Choosing the Right Trainer – My Top Tips
What Are Your Expectations?
What are you trying to achieve – is it about your horse’s way of going, improving bend, suppleness, etc.? Or are you trying to improve at Prelim to move up to Novice . . . stuck at Medium and dreaming about that pretty tail coat?
Where Do You Start?
Word of Mouth is very important . . . but make sure your recommendations come from people who are already on their way to achieving the same aspirations as you. Don’t be afraid to approach good riders and ask them who they train with, wherever they are (competition venues, friends’ yards, forums, FB clips, YouTube, blogs, etc.) – they will take it as a compliment.
Do Some Groundwork
Ring them, have a conversation – find out about their journey – are there things in their history you can relate to and build on or that interest you. Be open and honest with them about what it is you are trying to achieve. This is about all three of you. Is there a relationship worth building?. If there’s an instant connection – go with it, book a lesson. If you’re still unsure, ask if you can come and watch them ride at home – in short, find ways to observe them in their training environment so you can decide if you are going to make a good team.
I would recommend giving a trainer at least three sessions to decide if they are for you or not. How many dates would you give a man? The first session will purely be a chance for the three of you to assess each other. The second session will be the first proper opportunity all three of you have to begin to work as a team and develop a training plan. By lesson three you should be on a path to incremental improvement – Rome wasn’t built in a day. If, however, after three lessons there’s no chemistry and little improvement, it might be time to have a grown-up discussion about moving on. Your trainer will thank you for being honest.
There are some incredible riders and trainers out there - you will find the right match for you and your horse – remember, it’s a three way relationship that must work for all.
Maximizing Your lessons – Top Tips
Shut Up And Listen!
Harsh maybe but true – if you’re babbling away about how your week has been, the weather, something you saw on FB (blah, blah, blah) half your lesson time will already be taken up and your trainer has less opportunity to give you important feedback to help you train and learn.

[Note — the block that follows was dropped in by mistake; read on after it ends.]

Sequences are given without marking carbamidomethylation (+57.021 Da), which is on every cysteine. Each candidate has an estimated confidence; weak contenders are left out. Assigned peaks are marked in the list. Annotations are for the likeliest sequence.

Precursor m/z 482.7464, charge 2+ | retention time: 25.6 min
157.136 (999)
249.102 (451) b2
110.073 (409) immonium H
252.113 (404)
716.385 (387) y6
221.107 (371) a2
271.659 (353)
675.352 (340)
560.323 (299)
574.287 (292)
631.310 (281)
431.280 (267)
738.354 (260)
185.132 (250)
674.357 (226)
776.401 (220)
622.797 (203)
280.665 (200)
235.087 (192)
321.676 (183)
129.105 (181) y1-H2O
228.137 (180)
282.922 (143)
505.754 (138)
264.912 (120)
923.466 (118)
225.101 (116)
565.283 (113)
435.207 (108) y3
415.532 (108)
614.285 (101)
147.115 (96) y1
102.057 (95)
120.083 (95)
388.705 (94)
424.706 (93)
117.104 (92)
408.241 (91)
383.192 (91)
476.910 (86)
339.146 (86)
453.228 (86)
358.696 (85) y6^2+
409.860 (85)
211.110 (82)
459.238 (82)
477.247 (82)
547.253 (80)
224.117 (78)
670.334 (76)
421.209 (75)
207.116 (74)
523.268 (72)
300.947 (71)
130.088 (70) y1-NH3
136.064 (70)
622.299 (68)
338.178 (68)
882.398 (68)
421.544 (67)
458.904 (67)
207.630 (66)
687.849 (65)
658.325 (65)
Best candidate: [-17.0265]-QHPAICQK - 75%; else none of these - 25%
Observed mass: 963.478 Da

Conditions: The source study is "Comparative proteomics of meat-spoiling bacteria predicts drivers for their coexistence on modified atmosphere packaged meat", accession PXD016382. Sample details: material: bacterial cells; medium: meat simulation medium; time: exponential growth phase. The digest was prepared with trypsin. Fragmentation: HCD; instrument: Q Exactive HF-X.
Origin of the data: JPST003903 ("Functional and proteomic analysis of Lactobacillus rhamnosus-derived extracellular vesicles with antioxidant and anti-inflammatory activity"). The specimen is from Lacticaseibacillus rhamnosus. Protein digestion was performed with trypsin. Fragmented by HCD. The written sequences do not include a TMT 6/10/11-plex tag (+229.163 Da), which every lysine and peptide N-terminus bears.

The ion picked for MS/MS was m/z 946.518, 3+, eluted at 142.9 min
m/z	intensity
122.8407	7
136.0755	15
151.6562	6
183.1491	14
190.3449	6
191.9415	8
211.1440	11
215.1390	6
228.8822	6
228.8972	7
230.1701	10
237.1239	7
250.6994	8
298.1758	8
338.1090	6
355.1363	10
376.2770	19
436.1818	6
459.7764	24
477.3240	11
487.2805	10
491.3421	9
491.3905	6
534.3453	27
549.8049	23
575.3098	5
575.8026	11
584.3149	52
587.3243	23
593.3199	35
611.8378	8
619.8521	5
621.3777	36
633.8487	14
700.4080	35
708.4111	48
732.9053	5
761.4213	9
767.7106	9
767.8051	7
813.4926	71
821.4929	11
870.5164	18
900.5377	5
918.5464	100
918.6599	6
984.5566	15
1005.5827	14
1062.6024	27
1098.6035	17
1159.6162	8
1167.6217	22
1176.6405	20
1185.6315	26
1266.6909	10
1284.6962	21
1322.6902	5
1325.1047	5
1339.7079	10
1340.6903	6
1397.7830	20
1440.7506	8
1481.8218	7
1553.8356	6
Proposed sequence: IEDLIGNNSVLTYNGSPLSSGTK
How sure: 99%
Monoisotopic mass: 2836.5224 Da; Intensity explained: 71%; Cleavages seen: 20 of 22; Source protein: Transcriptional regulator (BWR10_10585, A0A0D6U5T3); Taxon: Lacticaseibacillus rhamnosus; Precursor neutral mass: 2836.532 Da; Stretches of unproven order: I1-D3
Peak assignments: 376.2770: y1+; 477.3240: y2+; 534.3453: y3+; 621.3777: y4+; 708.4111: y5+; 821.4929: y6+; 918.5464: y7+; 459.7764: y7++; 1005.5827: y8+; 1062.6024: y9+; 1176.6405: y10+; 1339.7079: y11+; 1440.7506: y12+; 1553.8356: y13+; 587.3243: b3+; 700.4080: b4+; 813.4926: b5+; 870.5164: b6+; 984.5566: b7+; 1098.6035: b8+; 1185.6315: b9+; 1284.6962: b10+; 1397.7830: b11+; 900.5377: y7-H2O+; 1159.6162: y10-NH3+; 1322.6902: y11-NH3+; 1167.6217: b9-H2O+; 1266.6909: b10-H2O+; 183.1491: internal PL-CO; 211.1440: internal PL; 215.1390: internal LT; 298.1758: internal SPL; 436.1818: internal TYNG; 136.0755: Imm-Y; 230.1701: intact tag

I know I said you should listen, but if it doesn’t make sense or you don’t understand the terminology or the way something has been phrased, ask. No trainer worth their salt will mind you asking for clarification – we all have blonde moments! It’s very easy to tune out when your focusing really hard. If you don’t know how to do something, or you don’t understand what your trainer is talking about, just say – it’s much easier for your trainer to
help you progress if they have a realistic understanding of your knowledge and ability. If you allow your trainer to clarify or explain, your riding will move forward far quicker than if you (for instance) blag the aids to shoulder in.
Tell your trainer what is working for all three of you and what isn’t, especially in the early days of your partnership. This will ensure your relationship builds on the right foundations.
Maximize the Investment
It is far better to have one lesson a week or every 2 weeks with someone who can build a relationship with you and your horse and help you progress than splurge all your training money on one clinic lesson with a famous professional. Monthly clinics only work if you are extremely disciplined about doing your homework, and you have access to additional support when things go wrong/you get stuck when practising at home.
Give every lesson 100% of your attention – from warm-up to the very end.
Make the best use of your warm up – whether your trainer is present or not, a properly warmed up horse will perform
much better – remember this is your horse’s lesson too, not just yours
Make sure you have no distractions – leave your phone on the yard
Try and secure exclusive use of the arena so it is just you, your horse and your trainer
This is precious time for all of you. Make the most of it!
Training Between Lessons – Top Three Tips
Do Your Homework
Most trainers will give you homework and things to be mindful of until your next lesson. To get the most out of the investment you all (you, your horse and your trainer) make during your lessons, take yourself back to your school days and prioritize your homework or else you will have to give yourself detention! In all seriousness, if you don’t practice, you won’t improve – sounds obvious, but it’s amazing how many people expect the “better riding fairy” to pay a visit between lessons without actually putting in the work.
Stick to the Plan
Don’t try and teach your horse something spectacular to try and impress your trainer or your yard buddies– missing a building block will only come back to bite you later. Your trainer will be far more impressed teaching and guiding you whilst building the foundations to develop a strong and talented combination.
Mix It Up
Although homework is important, it’s also important to keep your schooling varied. Have some down time, hack, do some ground work – don’t pile the pressure on yourself and drill away at the same things between lessons – this just makes for a stale combination and zaps all the fun out of training.
Most top international riders vary the work they do with their horses throughout the week to keep things interesting and fun, including hacking, lunging, schooling at other venues, in hand work, jumping, long reining, etc.
After all, if it’s not fun or rewarding – you’re not doing it right.